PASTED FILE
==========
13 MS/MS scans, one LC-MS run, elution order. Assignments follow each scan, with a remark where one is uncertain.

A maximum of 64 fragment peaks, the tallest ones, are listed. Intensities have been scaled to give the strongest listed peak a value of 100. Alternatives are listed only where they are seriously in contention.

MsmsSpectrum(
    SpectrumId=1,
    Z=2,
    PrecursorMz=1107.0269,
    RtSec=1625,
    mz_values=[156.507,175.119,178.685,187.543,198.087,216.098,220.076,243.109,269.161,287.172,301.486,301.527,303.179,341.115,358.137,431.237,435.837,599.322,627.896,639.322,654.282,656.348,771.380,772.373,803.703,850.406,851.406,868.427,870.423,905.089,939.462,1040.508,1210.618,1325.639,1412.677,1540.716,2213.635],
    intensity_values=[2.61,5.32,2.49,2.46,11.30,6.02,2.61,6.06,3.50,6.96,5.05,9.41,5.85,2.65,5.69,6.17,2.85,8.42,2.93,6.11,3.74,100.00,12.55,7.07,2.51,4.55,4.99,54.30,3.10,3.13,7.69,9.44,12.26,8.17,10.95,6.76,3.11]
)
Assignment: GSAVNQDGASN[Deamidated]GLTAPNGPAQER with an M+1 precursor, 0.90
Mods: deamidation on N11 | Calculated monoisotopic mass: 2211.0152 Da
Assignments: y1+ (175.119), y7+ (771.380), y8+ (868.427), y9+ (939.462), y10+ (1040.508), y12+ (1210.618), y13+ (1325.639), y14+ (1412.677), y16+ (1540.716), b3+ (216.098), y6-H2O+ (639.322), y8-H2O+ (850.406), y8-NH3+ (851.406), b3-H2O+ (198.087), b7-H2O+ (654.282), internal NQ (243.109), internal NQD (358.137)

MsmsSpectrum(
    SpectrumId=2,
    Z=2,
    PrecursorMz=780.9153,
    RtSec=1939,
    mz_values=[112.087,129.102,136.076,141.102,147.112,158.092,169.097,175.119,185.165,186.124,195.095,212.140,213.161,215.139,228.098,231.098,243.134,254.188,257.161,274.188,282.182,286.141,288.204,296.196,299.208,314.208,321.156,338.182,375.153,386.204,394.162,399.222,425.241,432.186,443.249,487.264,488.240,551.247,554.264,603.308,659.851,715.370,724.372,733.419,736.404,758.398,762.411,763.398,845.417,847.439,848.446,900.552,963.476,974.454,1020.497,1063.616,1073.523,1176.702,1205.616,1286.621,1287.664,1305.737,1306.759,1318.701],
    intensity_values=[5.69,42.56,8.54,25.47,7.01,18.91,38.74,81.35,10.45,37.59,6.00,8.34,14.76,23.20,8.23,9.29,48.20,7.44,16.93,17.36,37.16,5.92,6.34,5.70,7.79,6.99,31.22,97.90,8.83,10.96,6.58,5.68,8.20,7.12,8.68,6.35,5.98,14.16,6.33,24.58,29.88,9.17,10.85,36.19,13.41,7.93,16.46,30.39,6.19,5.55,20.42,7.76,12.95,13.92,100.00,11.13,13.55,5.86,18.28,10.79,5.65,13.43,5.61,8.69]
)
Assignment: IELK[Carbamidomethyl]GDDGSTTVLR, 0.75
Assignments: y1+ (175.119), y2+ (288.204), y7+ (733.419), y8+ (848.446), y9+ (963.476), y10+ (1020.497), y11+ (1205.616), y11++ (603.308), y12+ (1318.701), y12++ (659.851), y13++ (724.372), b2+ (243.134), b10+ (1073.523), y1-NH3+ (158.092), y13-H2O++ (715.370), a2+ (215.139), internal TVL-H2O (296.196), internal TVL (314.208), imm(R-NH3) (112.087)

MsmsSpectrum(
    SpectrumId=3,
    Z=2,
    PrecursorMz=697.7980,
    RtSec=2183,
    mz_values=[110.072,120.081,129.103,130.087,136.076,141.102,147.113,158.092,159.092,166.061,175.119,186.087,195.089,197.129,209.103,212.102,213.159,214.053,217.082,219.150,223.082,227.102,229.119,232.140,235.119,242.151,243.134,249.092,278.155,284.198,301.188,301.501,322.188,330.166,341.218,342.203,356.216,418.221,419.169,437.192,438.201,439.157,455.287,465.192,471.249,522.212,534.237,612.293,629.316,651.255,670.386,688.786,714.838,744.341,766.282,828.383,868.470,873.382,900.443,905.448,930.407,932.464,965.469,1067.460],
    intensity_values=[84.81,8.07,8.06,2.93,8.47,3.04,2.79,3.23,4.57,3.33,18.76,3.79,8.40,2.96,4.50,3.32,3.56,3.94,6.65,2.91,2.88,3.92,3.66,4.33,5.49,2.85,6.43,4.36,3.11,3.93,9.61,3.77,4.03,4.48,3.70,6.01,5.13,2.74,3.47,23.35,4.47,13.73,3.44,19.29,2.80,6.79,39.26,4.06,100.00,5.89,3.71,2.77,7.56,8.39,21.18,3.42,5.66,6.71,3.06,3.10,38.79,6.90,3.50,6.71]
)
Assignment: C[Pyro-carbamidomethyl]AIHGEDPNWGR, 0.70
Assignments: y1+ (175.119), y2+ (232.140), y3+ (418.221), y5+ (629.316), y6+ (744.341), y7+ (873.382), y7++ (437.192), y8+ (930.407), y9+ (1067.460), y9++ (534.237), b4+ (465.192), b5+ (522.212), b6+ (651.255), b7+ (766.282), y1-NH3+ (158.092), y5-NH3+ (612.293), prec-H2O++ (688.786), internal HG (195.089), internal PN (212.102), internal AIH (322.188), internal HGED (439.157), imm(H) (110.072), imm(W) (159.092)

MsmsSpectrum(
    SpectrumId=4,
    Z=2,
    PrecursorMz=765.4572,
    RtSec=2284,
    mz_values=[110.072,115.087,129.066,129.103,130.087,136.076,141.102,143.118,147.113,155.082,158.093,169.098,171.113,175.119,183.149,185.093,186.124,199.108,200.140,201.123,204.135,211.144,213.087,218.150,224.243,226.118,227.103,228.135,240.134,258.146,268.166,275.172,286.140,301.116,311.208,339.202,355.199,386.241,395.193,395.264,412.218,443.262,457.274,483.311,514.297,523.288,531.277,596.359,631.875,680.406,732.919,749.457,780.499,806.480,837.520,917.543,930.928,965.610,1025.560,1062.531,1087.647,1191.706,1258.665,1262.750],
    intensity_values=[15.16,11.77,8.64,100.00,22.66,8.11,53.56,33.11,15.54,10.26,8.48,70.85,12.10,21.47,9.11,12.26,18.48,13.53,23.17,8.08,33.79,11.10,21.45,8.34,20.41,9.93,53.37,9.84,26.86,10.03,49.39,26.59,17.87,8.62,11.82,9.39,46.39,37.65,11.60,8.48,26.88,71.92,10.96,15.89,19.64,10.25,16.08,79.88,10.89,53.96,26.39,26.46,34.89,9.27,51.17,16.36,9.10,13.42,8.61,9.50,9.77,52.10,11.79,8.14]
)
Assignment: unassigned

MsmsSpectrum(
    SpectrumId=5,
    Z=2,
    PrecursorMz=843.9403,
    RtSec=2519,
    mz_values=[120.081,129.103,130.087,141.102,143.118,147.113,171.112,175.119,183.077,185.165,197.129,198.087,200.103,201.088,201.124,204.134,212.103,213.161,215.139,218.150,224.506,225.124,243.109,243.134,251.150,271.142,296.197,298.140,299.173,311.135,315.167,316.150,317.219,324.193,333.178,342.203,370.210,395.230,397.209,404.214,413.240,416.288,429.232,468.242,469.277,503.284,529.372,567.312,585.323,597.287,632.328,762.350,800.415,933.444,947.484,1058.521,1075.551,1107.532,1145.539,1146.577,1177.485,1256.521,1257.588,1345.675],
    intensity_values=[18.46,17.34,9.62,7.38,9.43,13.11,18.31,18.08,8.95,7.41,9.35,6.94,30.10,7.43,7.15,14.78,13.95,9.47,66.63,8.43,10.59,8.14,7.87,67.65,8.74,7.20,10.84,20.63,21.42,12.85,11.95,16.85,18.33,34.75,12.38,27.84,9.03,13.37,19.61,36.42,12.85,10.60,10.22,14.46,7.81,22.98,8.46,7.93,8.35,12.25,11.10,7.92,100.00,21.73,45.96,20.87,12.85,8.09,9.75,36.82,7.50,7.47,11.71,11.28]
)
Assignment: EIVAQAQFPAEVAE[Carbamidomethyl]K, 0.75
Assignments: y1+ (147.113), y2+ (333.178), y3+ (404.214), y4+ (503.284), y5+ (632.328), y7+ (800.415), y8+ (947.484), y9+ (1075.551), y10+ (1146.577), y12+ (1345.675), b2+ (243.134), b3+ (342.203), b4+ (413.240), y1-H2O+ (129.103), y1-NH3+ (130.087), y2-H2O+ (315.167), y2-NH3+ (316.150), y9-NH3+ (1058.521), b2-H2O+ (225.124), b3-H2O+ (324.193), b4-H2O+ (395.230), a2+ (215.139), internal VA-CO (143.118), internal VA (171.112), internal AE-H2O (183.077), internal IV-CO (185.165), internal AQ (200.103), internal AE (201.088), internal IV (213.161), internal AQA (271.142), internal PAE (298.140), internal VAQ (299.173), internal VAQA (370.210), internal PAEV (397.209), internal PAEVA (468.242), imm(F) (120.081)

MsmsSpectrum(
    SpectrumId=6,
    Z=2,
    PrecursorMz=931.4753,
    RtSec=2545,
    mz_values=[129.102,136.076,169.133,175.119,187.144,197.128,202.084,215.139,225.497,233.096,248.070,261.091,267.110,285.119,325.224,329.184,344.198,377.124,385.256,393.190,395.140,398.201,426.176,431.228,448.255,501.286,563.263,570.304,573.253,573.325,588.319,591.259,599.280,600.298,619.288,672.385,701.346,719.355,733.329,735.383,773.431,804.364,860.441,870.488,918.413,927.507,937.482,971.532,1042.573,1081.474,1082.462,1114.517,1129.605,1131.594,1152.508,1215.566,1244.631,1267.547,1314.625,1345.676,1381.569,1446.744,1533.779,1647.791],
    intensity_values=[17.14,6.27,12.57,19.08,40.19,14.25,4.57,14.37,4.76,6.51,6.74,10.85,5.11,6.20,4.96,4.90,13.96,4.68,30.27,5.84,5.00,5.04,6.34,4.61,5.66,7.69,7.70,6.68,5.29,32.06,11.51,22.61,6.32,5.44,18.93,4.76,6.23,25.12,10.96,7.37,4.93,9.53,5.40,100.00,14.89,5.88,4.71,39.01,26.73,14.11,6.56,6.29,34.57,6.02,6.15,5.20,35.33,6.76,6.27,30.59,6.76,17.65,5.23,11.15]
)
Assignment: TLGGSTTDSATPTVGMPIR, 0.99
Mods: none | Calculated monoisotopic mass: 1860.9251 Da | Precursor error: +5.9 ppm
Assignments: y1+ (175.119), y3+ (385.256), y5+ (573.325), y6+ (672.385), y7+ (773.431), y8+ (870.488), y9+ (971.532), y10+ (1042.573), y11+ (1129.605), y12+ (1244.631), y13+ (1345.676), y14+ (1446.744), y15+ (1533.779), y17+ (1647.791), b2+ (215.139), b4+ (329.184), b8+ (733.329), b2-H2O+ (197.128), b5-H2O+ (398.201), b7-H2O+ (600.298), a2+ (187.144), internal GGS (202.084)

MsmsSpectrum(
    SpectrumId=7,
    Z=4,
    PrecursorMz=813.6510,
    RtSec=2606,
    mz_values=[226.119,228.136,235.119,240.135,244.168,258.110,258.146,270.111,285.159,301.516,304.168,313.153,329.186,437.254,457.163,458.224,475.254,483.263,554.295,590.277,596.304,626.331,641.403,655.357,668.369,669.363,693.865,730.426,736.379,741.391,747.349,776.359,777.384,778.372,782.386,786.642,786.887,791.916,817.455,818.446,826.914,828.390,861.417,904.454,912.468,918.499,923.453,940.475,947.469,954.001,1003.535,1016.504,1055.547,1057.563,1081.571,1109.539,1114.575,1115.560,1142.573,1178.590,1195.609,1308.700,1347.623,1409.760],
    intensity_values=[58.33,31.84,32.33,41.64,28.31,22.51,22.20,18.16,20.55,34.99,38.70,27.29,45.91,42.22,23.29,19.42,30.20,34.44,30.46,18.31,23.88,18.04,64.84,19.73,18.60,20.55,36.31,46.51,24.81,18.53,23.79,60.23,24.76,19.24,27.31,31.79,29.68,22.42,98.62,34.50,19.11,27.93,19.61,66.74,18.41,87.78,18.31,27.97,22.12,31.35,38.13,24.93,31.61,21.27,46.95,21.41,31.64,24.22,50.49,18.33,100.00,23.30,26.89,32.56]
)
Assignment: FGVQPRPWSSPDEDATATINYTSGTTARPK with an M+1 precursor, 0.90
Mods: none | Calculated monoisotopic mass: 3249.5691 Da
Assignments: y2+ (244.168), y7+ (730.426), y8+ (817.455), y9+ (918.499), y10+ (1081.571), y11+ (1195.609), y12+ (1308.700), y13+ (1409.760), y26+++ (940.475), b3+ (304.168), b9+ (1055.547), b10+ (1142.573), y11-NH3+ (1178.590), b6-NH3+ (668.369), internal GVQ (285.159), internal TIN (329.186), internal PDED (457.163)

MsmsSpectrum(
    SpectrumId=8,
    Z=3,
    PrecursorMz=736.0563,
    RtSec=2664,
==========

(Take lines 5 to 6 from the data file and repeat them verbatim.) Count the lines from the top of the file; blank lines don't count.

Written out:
    Z=2,
    PrecursorMz=1107.0269,